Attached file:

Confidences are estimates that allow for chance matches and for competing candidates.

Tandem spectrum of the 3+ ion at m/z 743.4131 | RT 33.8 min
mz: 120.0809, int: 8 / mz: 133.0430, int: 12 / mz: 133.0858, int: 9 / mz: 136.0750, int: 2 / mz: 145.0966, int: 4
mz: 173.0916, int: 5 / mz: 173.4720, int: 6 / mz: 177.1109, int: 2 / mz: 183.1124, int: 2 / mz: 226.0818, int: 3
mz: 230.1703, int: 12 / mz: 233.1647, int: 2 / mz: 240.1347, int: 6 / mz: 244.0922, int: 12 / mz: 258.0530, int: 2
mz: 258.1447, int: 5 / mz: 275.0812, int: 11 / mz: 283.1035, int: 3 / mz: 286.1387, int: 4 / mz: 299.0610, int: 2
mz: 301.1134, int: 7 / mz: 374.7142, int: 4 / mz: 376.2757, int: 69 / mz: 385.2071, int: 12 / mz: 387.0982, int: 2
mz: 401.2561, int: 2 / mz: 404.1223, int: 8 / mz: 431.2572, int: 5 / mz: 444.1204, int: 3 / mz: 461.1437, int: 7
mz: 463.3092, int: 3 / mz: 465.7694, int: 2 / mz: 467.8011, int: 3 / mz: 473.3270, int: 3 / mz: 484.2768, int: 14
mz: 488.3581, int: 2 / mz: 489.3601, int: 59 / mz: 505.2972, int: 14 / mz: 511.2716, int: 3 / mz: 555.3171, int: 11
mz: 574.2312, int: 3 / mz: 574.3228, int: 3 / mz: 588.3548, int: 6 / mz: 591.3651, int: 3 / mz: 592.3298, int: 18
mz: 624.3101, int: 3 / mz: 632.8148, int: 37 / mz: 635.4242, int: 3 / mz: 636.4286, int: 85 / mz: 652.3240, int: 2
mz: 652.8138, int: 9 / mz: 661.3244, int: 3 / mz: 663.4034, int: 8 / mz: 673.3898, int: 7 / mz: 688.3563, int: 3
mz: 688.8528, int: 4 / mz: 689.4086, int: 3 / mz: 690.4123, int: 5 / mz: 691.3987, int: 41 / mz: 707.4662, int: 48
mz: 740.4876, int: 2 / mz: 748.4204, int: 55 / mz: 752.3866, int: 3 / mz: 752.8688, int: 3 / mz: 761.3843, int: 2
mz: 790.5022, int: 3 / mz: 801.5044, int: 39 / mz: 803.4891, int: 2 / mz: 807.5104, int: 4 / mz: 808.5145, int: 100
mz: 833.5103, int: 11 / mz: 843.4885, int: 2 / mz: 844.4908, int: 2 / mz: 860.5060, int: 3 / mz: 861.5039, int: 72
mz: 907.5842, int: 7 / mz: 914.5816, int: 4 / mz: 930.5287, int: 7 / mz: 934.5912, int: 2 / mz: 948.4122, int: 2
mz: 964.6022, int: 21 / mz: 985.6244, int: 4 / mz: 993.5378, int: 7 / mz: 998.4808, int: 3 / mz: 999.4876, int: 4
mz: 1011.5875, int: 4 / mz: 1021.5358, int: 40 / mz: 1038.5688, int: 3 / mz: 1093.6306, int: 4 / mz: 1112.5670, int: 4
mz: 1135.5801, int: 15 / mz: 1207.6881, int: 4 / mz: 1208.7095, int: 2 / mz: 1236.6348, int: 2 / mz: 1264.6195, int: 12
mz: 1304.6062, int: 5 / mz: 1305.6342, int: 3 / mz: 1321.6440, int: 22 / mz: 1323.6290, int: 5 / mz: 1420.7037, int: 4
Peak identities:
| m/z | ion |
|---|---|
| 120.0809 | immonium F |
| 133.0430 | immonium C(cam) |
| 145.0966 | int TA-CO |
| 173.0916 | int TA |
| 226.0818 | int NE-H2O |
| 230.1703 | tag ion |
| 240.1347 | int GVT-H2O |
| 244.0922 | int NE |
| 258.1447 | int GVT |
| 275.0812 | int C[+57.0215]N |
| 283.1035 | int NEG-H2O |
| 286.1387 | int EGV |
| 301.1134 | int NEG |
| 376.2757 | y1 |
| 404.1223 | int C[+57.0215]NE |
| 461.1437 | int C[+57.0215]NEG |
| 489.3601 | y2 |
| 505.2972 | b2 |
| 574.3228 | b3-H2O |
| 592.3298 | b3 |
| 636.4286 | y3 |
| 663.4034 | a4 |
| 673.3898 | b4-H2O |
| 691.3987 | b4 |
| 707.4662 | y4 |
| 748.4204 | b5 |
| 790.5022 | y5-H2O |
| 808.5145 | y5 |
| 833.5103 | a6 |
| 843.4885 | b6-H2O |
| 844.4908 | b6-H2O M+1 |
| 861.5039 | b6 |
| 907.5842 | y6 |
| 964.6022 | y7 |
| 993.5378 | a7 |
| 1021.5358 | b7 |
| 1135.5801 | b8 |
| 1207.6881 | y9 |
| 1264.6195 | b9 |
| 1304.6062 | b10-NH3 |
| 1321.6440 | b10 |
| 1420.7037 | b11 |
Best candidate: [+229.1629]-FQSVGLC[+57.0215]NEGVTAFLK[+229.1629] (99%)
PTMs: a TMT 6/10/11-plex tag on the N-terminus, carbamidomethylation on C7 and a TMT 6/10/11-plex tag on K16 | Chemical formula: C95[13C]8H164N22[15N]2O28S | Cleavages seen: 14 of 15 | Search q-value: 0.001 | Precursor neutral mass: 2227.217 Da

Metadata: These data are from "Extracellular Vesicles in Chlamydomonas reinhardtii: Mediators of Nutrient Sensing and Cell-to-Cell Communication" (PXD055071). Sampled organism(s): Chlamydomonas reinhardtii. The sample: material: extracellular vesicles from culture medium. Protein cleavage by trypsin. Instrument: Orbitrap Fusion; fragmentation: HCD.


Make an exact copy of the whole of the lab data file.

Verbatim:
Confidences are estimates that allow for chance matches and for competing candidates.

Tandem spectrum of the 3+ ion at m/z 743.4131 | RT 33.8 min
mz: 120.0809, int: 8 / mz: 133.0430, int: 12 / mz: 133.0858, int: 9 / mz: 136.0750, int: 2 / mz: 145.0966, int: 4
mz: 173.0916, int: 5 / mz: 173.4720, int: 6 / mz: 177.1109, int: 2 / mz: 183.1124, int: 2 / mz: 226.0818, int: 3
mz: 230.1703, int: 12 / mz: 233.1647, int: 2 / mz: 240.1347, int: 6 / mz: 244.0922, int: 12 / mz: 258.0530, int: 2
mz: 258.1447, int: 5 / mz: 275.0812, int: 11 / mz: 283.1035, int: 3 / mz: 286.1387, int: 4 / mz: 299.0610, int: 2
mz: 301.1134, int: 7 / mz: 374.7142, int: 4 / mz: 376.2757, int: 69 / mz: 385.2071, int: 12 / mz: 387.0982, int: 2
mz: 401.2561, int: 2 / mz: 404.1223, int: 8 / mz: 431.2572, int: 5 / mz: 444.1204, int: 3 / mz: 461.1437, int: 7
mz: 463.3092, int: 3 / mz: 465.7694, int: 2 / mz: 467.8011, int: 3 / mz: 473.3270, int: 3 / mz: 484.2768, int: 14
mz: 488.3581, int: 2 / mz: 489.3601, int: 59 / mz: 505.2972, int: 14 / mz: 511.2716, int: 3 / mz: 555.3171, int: 11
mz: 574.2312, int: 3 / mz: 574.3228, int: 3 / mz: 588.3548, int: 6 / mz: 591.3651, int: 3 / mz: 592.3298, int: 18
mz: 624.3101, int: 3 / mz: 632.8148, int: 37 / mz: 635.4242, int: 3 / mz: 636.4286, int: 85 / mz: 652.3240, int: 2
mz: 652.8138, int: 9 / mz: 661.3244, int: 3 / mz: 663.4034, int: 8 / mz: 673.3898, int: 7 / mz: 688.3563, int: 3
mz: 688.8528, int: 4 / mz: 689.4086, int: 3 / mz: 690.4123, int: 5 / mz: 691.3987, int: 41 / mz: 707.4662, int: 48
mz: 740.4876, int: 2 / mz: 748.4204, int: 55 / mz: 752.3866, int: 3 / mz: 752.8688, int: 3 / mz: 761.3843, int: 2
mz: 790.5022, int: 3 / mz: 801.5044, int: 39 / mz: 803.4891, int: 2 / mz: 807.5104, int: 4 / mz: 808.5145, int: 100
mz: 833.5103, int: 11 / mz: 843.4885, int: 2 / mz: 844.4908, int: 2 / mz: 860.5060, int: 3 / mz: 861.5039, int: 72
mz: 907.5842, int: 7 / mz: 914.5816, int: 4 / mz: 930.5287, int: 7 / mz: 934.5912, int: 2 / mz: 948.4122, int: 2
mz: 964.6022, int: 21 / mz: 985.6244, int: 4 / mz: 993.5378, int: 7 / mz: 998.4808, int: 3 / mz: 999.4876, int: 4
mz: 1011.5875, int: 4 / mz: 1021.5358, int: 40 / mz: 1038.5688, int: 3 / mz: 1093.6306, int: 4 / mz: 1112.5670, int: 4
mz: 1135.5801, int: 15 / mz: 1207.6881, int: 4 / mz: 1208.7095, int: 2 / mz: 1236.6348, int: 2 / mz: 1264.6195, int: 12
mz: 1304.6062, int: 5 / mz: 1305.6342, int: 3 / mz: 1321.6440, int: 22 / mz: 1323.6290, int: 5 / mz: 1420.7037, int: 4
Peak identities:
| m/z | ion |
|---|---|
| 120.0809 | immonium F |
| 133.0430 | immonium C(cam) |
| 145.0966 | int TA-CO |
| 173.0916 | int TA |
| 226.0818 | int NE-H2O |
| 230.1703 | tag ion |
| 240.1347 | int GVT-H2O |
| 244.0922 | int NE |
| 258.1447 | int GVT |
| 275.0812 | int C[+57.0215]N |
| 283.1035 | int NEG-H2O |
| 286.1387 | int EGV |
| 301.1134 | int NEG |
| 376.2757 | y1 |
| 404.1223 | int C[+57.0215]NE |
| 461.1437 | int C[+57.0215]NEG |
| 489.3601 | y2 |
| 505.2972 | b2 |
| 574.3228 | b3-H2O |
| 592.3298 | b3 |
| 636.4286 | y3 |
| 663.4034 | a4 |
| 673.3898 | b4-H2O |
| 691.3987 | b4 |
| 707.4662 | y4 |
| 748.4204 | b5 |
| 790.5022 | y5-H2O |
| 808.5145 | y5 |
| 833.5103 | a6 |
| 843.4885 | b6-H2O |
| 844.4908 | b6-H2O M+1 |
| 861.5039 | b6 |
| 907.5842 | y6 |
| 964.6022 | y7 |
| 993.5378 | a7 |
| 1021.5358 | b7 |
| 1135.5801 | b8 |
| 1207.6881 | y9 |
| 1264.6195 | b9 |
| 1304.6062 | b10-NH3 |
| 1321.6440 | b10 |
| 1420.7037 | b11 |
Best candidate: [+229.1629]-FQSVGLC[+57.0215]NEGVTAFLK[+229.1629] (99%)
PTMs: a TMT 6/10/11-plex tag on the N-terminus, carbamidomethylation on C7 and a TMT 6/10/11-plex tag on K16 | Chemical formula: C95[13C]8H164N22[15N]2O28S | Cleavages seen: 14 of 15 | Search q-value: 0.001 | Precursor neutral mass: 2227.217 Da

Metadata: These data are from "Extracellular Vesicles in Chlamydomonas reinhardtii: Mediators of Nutrient Sensing and Cell-to-Cell Communication" (PXD055071). Sampled organism(s): Chlamydomonas reinhardtii. The sample: material: extracellular vesicles from culture medium. Protein cleavage by trypsin. Instrument: Orbitrap Fusion; fragmentation: HCD.